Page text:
“They say many things impossible to prove, as you are doubtless aware,” Tomaso answered.
“Do you then deny that it is possible?” persisted Gregory.
“He is foolish,” Tomaso returned, “who denies that a thing may happen, because he finds it extraordinary.”
“Under certain conditions, you would say, it can be done?”
“When the donkey climbs the ladder he may find carrots on the tiles,” was the Paduan’s reply. The weasel-like face of the Templar contorted in a wry grin.
“You bandy words like an Aristotelian, sir alchemist,” he said sharply, “therefore we will be plain with you. You shall be lodged here with suitable means for your experiments until such time as your pretensions are justified—if they are. Should you prove yourself a wizard, a dabbler in the black art and a deceiver of the people, you shall be so punished that all men may know we share not in your guilt. Reflection hereupon may perchance quicken your understanding. Until you have news of importance for our hearing, farewell.”
With what he could summon of dignity, the Preceptor turned from the calm gaze of the physician and left the guards to conduct him to his lodging. There was really nothing else to do. It was a risk, of course. Tomaso was well known. He had the confidence of the King himself. But the situation was difficult. Prince John, who was usually in straits despite his father’s generosity, had hinted to Gregory lately that he meant to inquire in person about the reported making of gold in the Temple. Could he have guessed somehow that two chests of ingots from a Cadiz galley had come to Temple Assheton instead of to the King’s treasury? Or did he believe the story of the making of gold?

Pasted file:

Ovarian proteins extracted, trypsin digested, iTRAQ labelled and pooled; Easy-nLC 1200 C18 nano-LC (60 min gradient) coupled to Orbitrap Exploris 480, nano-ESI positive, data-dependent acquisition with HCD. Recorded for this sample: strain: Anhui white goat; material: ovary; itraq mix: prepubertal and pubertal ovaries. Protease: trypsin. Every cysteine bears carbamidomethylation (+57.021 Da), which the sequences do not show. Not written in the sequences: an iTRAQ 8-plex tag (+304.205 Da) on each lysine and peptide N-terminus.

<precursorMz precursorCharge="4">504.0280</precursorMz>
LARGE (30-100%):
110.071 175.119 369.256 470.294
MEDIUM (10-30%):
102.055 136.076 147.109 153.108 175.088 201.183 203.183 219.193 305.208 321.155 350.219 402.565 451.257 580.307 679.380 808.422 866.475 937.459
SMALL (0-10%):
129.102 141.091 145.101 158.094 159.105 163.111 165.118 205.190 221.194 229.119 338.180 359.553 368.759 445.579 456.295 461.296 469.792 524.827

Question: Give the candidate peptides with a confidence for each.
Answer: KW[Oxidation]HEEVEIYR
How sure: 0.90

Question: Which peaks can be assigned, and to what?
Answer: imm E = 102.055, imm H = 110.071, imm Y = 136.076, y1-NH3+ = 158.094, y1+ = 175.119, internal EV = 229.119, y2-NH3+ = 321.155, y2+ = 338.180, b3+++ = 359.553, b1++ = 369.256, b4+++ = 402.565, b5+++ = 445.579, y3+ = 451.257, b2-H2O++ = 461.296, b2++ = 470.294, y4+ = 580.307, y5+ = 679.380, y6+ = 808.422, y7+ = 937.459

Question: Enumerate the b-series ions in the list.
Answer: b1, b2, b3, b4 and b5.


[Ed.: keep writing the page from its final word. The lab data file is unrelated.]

Gregory was but too certain that if John found any treasure of doubtful title he would seize it, and he was acutely unhappy. However, if Tomaso possessed the secret—or some other secret of value—there was yet a chance to save the Cadiz ingots. If this plan failed the scapegoat would not be a Templar.
Tomaso knew what was passing in his enemy’s mind, not through any supernatural means, but by his knowledge of human nature. He was aware, as he lay on his narrow straw bed, that his life was in imminent danger. No one knew where he was; no message could reach his friends. A discredited wizard could count on no popular sympathy. The record of his studies for many years would vanish like the wind-blown candle-flame. Yet after some hours of wakefulness he slept, as tranquilly as a child.
A red-headed youth in the dress of a clerk, who was to have met Tomaso on the morrow, waited for him in vain. On the second day he started in search of his old friend, and weary and mud-bespattered, came at last to Temple Assheton. On the road he fell in with Swart the drover, who told him of the reported alchemy. “Gold would be common as fodder if any man could make it,” Swart growled, “and when a man’s wise beyond others in the art of healing, ’tis wicked folly to burn him alive for’t.”